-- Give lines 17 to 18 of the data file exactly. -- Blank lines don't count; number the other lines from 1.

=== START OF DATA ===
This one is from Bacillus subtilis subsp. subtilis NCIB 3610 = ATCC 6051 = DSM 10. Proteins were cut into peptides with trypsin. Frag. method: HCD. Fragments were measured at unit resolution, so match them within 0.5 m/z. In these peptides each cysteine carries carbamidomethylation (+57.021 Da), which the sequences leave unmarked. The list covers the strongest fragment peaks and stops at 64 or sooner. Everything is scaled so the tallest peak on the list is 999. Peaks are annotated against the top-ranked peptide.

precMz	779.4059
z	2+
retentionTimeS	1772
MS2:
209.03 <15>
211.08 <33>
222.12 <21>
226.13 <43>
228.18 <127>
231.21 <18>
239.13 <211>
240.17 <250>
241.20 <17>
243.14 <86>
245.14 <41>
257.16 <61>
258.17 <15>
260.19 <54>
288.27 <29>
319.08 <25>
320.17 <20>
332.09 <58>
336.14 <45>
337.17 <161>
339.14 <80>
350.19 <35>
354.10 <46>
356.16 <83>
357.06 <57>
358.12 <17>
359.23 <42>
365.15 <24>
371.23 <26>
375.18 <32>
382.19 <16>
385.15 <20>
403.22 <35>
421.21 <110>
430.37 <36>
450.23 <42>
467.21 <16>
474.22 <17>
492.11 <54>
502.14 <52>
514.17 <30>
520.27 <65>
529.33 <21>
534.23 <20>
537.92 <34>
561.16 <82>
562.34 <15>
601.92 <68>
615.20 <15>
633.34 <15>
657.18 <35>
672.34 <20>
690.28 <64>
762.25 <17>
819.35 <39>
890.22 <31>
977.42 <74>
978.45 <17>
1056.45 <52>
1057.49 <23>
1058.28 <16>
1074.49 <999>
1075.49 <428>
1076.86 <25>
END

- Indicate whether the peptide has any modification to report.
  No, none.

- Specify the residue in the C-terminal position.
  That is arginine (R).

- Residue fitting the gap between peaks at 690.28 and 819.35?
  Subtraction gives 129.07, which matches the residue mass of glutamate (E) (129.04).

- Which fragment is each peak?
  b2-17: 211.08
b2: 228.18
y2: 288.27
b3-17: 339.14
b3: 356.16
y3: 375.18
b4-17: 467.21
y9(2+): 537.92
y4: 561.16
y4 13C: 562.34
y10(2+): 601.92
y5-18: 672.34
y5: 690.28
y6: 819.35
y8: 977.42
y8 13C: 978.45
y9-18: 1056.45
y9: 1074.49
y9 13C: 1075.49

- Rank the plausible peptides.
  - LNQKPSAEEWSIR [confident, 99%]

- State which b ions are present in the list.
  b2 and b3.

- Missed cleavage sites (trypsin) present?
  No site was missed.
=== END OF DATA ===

257.16 <61>
258.17 <15>